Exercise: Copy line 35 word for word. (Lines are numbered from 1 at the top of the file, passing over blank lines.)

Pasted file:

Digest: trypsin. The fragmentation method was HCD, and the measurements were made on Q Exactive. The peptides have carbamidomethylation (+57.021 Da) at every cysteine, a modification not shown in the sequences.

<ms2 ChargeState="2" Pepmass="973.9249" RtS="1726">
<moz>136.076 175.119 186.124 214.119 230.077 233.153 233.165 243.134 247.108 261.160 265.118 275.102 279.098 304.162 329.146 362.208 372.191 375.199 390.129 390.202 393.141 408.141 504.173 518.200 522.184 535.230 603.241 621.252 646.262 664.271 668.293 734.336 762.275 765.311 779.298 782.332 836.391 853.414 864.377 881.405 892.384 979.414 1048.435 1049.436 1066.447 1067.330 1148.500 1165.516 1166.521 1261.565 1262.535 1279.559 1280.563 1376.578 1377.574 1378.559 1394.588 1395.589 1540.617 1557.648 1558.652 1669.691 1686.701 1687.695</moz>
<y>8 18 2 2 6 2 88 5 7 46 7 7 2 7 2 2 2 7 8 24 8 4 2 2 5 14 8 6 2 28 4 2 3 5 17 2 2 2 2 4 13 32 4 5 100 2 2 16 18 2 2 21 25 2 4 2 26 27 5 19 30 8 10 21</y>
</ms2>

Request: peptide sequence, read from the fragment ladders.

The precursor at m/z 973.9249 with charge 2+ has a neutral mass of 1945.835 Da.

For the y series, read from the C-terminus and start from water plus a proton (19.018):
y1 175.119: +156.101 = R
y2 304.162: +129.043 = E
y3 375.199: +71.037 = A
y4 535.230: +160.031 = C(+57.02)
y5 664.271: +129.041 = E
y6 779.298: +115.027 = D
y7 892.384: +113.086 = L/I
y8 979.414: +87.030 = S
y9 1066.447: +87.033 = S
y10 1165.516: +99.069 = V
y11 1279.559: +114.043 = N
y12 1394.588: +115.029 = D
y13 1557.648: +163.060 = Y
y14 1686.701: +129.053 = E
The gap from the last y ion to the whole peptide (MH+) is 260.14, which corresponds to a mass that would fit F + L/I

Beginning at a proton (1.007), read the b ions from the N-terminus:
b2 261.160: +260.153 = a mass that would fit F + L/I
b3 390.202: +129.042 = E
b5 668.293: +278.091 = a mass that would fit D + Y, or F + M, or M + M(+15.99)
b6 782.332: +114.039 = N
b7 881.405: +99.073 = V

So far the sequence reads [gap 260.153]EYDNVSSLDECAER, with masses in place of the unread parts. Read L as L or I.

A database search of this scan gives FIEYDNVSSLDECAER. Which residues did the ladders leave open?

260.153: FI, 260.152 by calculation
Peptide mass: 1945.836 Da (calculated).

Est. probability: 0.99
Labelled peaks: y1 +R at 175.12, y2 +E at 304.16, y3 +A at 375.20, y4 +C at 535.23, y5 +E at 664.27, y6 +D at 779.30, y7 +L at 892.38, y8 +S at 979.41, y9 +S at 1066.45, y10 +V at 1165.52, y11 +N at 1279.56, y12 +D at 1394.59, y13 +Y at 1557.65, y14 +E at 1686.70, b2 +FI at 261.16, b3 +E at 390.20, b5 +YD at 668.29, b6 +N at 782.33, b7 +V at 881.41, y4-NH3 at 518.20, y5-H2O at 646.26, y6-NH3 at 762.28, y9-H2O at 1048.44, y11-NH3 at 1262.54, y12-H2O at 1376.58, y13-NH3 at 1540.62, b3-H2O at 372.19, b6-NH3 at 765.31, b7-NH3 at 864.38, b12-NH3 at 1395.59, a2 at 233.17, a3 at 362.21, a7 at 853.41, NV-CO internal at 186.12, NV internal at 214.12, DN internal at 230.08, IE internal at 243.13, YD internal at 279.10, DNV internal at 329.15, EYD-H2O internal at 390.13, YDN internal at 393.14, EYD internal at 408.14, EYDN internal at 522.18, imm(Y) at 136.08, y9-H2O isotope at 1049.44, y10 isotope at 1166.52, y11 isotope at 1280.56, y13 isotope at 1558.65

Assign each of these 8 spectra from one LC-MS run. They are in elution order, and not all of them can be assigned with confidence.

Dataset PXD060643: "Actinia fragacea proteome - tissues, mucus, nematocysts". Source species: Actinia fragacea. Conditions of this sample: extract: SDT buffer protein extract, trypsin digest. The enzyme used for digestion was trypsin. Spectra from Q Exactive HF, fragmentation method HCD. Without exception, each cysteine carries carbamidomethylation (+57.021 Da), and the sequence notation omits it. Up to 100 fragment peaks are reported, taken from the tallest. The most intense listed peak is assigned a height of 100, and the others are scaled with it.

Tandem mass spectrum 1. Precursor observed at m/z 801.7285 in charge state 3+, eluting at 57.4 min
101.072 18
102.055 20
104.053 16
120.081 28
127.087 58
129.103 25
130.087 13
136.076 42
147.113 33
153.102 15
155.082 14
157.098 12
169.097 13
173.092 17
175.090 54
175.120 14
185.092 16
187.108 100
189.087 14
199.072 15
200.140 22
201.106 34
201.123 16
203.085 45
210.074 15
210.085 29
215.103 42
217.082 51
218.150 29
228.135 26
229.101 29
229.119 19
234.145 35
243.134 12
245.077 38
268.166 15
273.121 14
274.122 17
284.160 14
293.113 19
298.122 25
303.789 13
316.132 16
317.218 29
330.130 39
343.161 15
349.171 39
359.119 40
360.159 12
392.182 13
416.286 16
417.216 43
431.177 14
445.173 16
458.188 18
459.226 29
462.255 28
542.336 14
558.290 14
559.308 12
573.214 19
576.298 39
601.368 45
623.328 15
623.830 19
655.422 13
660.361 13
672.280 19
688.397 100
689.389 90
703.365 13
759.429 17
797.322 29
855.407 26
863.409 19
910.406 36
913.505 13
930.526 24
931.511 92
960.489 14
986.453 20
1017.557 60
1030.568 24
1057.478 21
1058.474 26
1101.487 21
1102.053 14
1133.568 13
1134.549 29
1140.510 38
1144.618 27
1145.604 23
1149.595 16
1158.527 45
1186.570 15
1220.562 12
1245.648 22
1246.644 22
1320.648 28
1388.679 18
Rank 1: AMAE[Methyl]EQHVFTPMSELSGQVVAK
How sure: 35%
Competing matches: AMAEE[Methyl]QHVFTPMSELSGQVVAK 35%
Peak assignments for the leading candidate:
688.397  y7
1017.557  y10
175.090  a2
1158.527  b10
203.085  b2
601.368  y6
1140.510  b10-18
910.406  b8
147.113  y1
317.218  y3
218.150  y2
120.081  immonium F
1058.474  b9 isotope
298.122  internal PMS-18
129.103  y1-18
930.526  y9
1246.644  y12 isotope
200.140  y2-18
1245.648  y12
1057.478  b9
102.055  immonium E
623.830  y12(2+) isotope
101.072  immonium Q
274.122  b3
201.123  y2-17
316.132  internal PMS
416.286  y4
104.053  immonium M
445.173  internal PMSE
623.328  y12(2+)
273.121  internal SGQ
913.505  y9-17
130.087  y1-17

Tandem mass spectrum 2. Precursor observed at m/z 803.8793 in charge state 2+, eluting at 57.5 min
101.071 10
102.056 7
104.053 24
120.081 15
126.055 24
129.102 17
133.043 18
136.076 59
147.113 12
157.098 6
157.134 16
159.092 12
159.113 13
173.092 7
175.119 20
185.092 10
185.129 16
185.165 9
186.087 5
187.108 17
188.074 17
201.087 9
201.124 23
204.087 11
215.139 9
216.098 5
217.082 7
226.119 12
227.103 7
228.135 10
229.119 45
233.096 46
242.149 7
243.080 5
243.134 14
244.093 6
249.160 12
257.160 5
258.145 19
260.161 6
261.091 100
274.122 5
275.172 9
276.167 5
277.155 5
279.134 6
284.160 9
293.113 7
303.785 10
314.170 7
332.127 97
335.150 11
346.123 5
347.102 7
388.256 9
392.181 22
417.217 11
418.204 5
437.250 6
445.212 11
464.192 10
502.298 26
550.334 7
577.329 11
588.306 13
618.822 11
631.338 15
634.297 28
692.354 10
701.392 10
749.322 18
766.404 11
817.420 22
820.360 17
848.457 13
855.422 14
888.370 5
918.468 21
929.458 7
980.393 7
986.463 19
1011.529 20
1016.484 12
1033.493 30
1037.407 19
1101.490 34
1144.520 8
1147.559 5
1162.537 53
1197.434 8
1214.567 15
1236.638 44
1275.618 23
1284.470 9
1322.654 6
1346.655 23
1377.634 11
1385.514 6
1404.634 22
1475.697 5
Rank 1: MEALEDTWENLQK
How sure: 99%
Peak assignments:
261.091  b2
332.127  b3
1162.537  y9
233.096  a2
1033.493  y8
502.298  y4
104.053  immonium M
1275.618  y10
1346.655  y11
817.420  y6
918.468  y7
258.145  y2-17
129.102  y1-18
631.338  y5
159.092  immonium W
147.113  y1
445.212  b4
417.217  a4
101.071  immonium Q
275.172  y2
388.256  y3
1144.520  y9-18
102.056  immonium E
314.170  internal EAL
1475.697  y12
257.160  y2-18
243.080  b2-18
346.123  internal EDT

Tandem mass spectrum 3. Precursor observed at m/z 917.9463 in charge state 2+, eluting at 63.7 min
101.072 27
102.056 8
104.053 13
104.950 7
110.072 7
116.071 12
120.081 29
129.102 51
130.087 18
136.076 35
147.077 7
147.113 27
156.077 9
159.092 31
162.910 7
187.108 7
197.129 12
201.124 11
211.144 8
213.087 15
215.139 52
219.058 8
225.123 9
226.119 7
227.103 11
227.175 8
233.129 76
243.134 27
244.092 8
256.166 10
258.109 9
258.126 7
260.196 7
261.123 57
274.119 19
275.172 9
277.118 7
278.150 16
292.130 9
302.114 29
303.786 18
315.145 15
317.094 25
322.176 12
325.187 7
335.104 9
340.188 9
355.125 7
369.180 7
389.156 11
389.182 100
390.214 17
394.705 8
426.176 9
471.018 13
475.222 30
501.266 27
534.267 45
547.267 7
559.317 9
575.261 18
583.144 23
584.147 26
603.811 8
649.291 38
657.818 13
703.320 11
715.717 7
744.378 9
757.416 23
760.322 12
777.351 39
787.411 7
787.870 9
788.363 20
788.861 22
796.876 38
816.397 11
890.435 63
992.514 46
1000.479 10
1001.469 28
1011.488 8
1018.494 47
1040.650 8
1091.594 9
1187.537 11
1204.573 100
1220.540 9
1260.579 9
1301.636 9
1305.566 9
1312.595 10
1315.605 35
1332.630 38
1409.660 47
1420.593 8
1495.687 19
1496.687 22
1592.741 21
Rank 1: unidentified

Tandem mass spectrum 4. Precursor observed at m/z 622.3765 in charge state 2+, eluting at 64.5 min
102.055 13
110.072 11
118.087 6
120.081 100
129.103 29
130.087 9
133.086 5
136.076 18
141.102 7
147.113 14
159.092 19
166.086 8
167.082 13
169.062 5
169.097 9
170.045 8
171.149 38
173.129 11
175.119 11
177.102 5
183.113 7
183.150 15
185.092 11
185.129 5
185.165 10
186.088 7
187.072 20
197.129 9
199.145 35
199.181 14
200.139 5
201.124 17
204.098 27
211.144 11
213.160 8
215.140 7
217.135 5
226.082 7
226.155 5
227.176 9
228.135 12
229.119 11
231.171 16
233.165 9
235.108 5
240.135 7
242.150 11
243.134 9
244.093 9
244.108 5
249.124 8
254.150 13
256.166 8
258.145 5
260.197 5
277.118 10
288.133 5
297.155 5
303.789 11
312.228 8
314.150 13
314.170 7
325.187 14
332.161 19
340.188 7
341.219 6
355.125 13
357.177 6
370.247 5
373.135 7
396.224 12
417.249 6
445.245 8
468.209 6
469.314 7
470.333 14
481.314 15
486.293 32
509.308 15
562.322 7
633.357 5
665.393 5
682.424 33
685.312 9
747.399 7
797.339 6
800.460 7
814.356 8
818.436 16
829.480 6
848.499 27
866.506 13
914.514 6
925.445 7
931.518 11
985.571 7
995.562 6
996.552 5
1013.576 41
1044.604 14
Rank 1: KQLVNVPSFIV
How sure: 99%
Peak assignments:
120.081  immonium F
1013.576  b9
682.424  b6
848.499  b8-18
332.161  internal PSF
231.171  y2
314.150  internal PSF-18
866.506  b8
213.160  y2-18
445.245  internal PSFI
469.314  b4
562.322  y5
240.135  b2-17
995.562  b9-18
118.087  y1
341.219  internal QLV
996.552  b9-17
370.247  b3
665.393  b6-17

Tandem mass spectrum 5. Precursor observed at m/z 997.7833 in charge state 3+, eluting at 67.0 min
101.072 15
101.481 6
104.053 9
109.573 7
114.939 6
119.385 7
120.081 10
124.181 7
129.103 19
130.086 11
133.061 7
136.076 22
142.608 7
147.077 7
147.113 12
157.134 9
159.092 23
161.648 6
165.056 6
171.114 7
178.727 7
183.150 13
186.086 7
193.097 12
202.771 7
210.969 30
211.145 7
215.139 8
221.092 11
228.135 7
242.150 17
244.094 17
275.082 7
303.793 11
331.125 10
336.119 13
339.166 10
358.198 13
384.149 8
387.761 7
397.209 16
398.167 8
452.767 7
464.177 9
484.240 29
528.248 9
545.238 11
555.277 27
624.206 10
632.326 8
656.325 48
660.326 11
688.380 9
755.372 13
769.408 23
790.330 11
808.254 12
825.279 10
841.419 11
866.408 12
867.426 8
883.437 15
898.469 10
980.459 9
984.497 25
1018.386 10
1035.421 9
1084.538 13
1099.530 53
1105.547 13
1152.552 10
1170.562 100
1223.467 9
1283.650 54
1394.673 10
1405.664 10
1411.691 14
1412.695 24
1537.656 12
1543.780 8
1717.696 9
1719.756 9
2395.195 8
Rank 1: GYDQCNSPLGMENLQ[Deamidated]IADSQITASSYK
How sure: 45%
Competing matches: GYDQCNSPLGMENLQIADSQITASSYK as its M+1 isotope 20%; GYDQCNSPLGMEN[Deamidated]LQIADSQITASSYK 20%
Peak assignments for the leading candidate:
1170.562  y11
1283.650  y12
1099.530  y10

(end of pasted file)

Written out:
Labelled peaks: y1 +R at 175.12, y2 +E at 304.16, y3 +A at 375.20, y4 +C at 535.23, y5 +E at 664.27, y6 +D at 779.30, y7 +L at 892.38, y8 +S at 979.41, y9 +S at 1066.45, y10 +V at 1165.52, y11 +N at 1279.56, y12 +D at 1394.59, y13 +Y at 1557.65, y14 +E at 1686.70, b2 +FI at 261.16, b3 +E at 390.20, b5 +YD at 668.29, b6 +N at 782.33, b7 +V at 881.41, y4-NH3 at 518.20, y5-H2O at 646.26, y6-NH3 at 762.28, y9-H2O at 1048.44, y11-NH3 at 1262.54, y12-H2O at 1376.58, y13-NH3 at 1540.62, b3-H2O at 372.19, b6-NH3 at 765.31, b7-NH3 at 864.38, b12-NH3 at 1395.59, a2 at 233.17, a3 at 362.21, a7 at 853.41, NV-CO internal at 186.12, NV internal at 214.12, DN internal at 230.08, IE internal at 243.13, YD internal at 279.10, DNV internal at 329.15, EYD-H2O internal at 390.13, YDN internal at 393.14, EYD internal at 408.14, EYDN internal at 522.18, imm(Y) at 136.08, y9-H2O isotope at 1049.44, y10 isotope at 1166.52, y11 isotope at 1280.56, y13 isotope at 1558.65